Second, ESCR is morally problematic because an evil means is used to secure a good end. In essence, accepting embryonic stem cells obtained through elective abortion makes one an accomplice to a crime after the fact. Unlike adult organ donations, the death of the embryo is intentionally caused. This is hardly the same as when organs are recovered from someone killed in a tragic accident. Consider the case of a hospital that becomes the beneficiary of a gang of killers who supply it with fresh cadavers. Surely one could question the moral appropriateness of the hospital’s continuing cooperation with the suppliers. Or, as Scott Rae points out, what about a banker who regards the drug trade as morally wrong, yet agrees to accept drug money to finance housing for the poor? The banker in this case would be involved in complicity with the drug trade, even though he is not involved with the actual sale of narcotics.

German doctors convicted at the Nuremberg Trials argued passionately that they were only using the brains of Jews for the common good. They claimed that SS troops, not doctors, killed the Jews. Therefore, physicians had a moral imperative to make beneficial use of bodies the SS troops supplied them. The Court at Nuremberg rejected this claim. In the United States today, the New England Journal of Medicine and nearly every other peer-reviewed journal refuses to publish any results form the Nazi experiments because of the nature of the crimes committed.

Third, the rationale used to disqualify the embryo as a person strips all human beings, born and unborn, of inherent dignity. The 1994 NIH panel concluded that the human embryo deserves “profound respect,” but does not have the status of a human person. Panelists relied on the theory of panel member Ronald Green, who argued that human beings could be excluded from “personhood” if recognizing them as “persons” would block beneficial research. By this approach, there is no inherent value in any human being-of any age or condition-obliging us to respect that individual as a member of the human family. Put simply, Green’s ethics are thoroughly utilitarian. Right and wrong are determined solely by the consequences of a given act. Actions are moral if they increase happiness (benefits) and decrease pain for the greatest number of people.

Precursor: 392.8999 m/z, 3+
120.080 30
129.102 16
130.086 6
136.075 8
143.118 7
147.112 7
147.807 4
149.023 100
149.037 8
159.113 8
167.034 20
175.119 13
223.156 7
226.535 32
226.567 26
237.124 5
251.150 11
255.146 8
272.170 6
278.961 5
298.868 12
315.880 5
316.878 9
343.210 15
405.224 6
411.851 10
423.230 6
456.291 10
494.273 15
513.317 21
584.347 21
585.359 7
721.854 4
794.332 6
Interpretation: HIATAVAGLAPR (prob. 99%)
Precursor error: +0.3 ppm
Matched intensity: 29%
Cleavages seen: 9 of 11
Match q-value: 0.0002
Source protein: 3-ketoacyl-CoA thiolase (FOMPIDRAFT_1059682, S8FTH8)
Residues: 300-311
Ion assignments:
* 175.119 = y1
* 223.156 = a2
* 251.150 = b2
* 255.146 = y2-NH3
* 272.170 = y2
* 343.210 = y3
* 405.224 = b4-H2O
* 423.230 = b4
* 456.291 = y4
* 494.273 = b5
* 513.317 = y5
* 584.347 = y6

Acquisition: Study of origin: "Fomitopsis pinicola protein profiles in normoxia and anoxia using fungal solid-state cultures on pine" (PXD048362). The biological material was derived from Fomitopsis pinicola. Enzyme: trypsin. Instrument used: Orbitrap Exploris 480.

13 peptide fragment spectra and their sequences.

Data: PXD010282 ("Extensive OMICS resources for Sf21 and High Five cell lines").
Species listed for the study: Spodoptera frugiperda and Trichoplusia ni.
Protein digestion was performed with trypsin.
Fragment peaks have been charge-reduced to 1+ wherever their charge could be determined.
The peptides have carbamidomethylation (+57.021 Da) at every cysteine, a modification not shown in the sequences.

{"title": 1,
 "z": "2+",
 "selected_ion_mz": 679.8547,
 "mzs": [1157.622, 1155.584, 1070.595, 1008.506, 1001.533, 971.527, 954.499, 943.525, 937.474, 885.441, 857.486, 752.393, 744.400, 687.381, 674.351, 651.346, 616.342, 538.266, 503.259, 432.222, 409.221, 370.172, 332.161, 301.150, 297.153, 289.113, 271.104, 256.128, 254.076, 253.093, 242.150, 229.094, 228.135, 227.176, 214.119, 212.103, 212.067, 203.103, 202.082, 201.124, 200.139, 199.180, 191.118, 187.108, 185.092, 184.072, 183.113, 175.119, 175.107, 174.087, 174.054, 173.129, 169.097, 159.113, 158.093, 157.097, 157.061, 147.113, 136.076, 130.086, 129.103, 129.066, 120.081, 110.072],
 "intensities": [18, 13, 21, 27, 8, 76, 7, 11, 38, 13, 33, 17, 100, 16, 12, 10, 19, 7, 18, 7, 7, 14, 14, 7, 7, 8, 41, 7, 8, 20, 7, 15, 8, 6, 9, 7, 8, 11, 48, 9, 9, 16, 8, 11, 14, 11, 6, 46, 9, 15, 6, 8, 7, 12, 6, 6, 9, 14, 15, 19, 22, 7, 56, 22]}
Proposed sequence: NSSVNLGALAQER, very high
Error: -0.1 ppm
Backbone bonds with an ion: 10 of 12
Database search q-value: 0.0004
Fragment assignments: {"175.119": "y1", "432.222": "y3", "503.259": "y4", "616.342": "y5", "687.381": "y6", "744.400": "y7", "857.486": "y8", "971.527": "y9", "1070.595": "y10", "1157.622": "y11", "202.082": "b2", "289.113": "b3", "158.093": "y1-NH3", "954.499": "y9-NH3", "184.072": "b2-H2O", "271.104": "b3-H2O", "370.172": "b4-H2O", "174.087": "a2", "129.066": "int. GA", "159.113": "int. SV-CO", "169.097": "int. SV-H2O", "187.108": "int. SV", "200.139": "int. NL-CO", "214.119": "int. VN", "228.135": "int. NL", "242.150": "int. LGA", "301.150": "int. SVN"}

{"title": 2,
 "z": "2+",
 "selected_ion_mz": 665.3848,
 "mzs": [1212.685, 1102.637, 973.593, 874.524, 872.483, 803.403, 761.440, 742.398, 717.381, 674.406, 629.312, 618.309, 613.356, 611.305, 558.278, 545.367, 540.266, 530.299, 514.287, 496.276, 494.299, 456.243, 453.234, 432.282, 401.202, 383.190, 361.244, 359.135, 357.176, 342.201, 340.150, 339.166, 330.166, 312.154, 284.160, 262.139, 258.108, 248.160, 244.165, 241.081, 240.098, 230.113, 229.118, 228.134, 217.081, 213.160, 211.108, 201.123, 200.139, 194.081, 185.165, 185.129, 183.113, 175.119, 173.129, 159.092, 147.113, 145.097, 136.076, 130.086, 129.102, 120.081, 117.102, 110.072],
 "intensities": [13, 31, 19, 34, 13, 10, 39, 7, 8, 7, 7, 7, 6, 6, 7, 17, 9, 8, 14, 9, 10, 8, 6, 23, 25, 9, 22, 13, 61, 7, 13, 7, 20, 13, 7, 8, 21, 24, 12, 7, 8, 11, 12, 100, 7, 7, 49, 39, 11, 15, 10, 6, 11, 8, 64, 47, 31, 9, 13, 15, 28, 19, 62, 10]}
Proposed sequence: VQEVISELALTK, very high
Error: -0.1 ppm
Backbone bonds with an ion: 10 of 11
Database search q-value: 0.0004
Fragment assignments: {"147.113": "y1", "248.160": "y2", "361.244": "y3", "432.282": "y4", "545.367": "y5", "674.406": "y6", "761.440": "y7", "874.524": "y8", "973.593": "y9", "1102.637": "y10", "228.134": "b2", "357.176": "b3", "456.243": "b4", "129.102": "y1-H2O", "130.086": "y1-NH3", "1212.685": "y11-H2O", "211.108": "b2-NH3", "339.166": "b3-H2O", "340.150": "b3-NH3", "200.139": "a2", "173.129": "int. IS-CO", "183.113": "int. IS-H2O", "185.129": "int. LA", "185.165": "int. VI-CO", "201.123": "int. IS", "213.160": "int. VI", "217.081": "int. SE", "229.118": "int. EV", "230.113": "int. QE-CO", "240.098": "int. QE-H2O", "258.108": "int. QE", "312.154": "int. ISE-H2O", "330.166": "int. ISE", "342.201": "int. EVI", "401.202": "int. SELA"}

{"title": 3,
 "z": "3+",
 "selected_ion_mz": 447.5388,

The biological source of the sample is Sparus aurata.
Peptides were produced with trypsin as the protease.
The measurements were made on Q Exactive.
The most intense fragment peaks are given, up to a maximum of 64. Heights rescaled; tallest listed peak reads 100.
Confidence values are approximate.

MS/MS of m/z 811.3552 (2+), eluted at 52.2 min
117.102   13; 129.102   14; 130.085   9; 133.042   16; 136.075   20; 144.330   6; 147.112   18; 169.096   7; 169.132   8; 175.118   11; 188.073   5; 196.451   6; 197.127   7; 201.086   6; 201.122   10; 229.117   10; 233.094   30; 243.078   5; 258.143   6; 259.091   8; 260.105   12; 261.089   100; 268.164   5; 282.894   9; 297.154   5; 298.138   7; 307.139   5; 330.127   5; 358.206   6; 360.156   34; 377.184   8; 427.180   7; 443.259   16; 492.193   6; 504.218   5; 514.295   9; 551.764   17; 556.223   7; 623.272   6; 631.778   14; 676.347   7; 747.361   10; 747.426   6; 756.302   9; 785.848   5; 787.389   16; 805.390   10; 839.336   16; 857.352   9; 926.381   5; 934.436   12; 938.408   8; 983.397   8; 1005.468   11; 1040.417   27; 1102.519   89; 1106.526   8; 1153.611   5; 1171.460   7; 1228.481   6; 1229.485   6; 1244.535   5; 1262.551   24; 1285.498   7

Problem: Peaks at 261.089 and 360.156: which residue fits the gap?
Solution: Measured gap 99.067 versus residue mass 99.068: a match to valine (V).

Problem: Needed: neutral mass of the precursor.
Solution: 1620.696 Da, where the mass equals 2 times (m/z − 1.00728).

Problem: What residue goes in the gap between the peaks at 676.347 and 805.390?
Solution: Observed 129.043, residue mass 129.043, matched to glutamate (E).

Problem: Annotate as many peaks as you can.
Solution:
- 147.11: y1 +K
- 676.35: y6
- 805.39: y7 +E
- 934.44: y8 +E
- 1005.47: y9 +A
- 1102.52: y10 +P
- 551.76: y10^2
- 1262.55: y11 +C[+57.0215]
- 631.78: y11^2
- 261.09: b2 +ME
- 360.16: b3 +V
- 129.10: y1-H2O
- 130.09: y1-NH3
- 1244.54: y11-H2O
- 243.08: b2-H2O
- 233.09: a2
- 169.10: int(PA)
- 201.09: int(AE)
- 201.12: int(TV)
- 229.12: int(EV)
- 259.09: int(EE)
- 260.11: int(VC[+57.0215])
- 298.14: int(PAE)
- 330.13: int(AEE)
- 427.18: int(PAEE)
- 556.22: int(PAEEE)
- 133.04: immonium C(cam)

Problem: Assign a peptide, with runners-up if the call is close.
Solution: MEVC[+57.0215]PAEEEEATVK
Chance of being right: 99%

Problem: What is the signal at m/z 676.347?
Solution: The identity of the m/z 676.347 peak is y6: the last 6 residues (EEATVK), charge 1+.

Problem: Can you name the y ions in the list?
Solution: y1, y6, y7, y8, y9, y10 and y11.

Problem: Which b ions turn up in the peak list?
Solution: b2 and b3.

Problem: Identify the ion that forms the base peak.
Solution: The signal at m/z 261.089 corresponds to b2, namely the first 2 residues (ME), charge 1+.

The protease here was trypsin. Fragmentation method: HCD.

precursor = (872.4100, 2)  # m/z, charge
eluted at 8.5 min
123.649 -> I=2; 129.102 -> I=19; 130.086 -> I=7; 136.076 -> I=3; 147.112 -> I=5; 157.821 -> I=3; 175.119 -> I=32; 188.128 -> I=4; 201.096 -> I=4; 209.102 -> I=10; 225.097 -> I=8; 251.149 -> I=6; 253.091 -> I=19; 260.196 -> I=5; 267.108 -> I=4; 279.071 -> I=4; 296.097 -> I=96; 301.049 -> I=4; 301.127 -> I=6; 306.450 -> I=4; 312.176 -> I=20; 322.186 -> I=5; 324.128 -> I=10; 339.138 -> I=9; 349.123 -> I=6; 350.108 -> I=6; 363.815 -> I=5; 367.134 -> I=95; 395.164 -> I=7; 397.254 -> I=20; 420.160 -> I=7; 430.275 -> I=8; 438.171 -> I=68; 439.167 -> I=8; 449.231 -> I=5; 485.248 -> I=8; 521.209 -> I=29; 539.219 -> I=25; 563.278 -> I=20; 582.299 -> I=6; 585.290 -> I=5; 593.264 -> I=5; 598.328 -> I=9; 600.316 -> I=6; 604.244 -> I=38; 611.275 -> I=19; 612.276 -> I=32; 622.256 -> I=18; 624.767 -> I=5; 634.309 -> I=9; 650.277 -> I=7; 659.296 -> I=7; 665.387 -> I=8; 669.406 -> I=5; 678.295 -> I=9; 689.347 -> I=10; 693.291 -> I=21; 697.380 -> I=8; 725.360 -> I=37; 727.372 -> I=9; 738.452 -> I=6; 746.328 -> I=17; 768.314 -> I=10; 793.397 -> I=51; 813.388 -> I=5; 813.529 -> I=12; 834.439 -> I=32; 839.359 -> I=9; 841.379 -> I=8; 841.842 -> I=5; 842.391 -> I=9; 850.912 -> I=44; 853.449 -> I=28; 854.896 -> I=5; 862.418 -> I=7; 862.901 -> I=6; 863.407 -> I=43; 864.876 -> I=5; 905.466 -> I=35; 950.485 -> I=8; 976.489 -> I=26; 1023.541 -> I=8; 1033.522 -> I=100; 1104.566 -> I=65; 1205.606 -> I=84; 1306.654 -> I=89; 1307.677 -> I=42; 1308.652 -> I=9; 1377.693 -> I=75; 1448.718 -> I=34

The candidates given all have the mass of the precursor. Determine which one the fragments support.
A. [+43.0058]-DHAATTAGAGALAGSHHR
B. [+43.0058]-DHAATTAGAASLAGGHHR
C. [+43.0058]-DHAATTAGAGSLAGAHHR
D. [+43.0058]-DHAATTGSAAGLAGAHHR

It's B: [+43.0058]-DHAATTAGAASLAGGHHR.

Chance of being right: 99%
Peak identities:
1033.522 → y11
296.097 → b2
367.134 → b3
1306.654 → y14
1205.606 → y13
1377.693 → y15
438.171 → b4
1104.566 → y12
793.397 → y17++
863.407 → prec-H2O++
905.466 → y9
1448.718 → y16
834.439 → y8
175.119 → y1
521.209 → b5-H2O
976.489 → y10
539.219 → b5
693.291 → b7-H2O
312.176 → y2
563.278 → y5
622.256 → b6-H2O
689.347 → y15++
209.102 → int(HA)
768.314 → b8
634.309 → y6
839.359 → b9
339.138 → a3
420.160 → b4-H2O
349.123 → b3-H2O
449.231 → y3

However, some things--rape, slavery, murder--are wrong in themselves and cannot be justified with an appeal to overall benefit. Common sense dictates that we weigh both the rational intent of an act (deontological ethics) with its foreseen consequences (utilitarian ethics). If morals are strictly consequential, as Green implies that they are, how do we condemn a scientist who tortures toddlers to benefit pain research? Or, what if killing a child in the Roman Coliseum helps 50,000 sadists permanently overcome depression at the expense of only one person experiencing pain? Clearly the benefit to the thousands would exceed the pain of one child, but would that make the act just?